Here lie Hans Christian Andersen, Dan Turèll and Søren Kierkegaard
Assistens Churchyard was built by royal decree in 1760 to ease overcrowding at churchyards inside the city walls. It shelters behind characteristic walls on three sides in the densely populated area of Copenhagen called Nørrebro. The oldest part has large old trees, a…
In the 1700s, the social elite were buried inside the country's churches and the wealthy were buried lined up outside along the church or churchyard wall. Everyone else made do with an unmarked grassy resting place. Graves as we know them today did not became popular until the practice of burying people in church stopped in the 1700s. The grave design with ivy and box trees followed gardening fashion in the 1800s. Today, there is still plenty of space at Assistens Churchyard, and a quarter of the churchyard will be converted into a park before 2020. In the new part, Stig L. Andersson and Morten Stræde have therefore added a sculptural area, and in the old part behind Philip de Lange's wall, graves are now being removed to attract sunbathers and picnickers.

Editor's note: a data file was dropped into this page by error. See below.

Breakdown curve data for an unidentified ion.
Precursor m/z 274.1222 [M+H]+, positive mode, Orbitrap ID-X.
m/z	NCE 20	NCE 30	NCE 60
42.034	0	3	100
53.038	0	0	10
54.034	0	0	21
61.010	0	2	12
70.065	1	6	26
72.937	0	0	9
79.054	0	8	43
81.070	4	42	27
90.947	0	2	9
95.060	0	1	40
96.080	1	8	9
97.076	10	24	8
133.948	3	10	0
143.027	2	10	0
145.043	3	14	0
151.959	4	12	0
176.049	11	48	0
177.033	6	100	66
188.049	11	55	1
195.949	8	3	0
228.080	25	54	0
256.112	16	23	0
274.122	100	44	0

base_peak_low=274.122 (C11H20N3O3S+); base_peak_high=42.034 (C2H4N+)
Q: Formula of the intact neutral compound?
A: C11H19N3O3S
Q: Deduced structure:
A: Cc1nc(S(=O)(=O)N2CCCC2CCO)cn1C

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In the 1700s, the social elite were buried inside the country's churches and the wealthy were …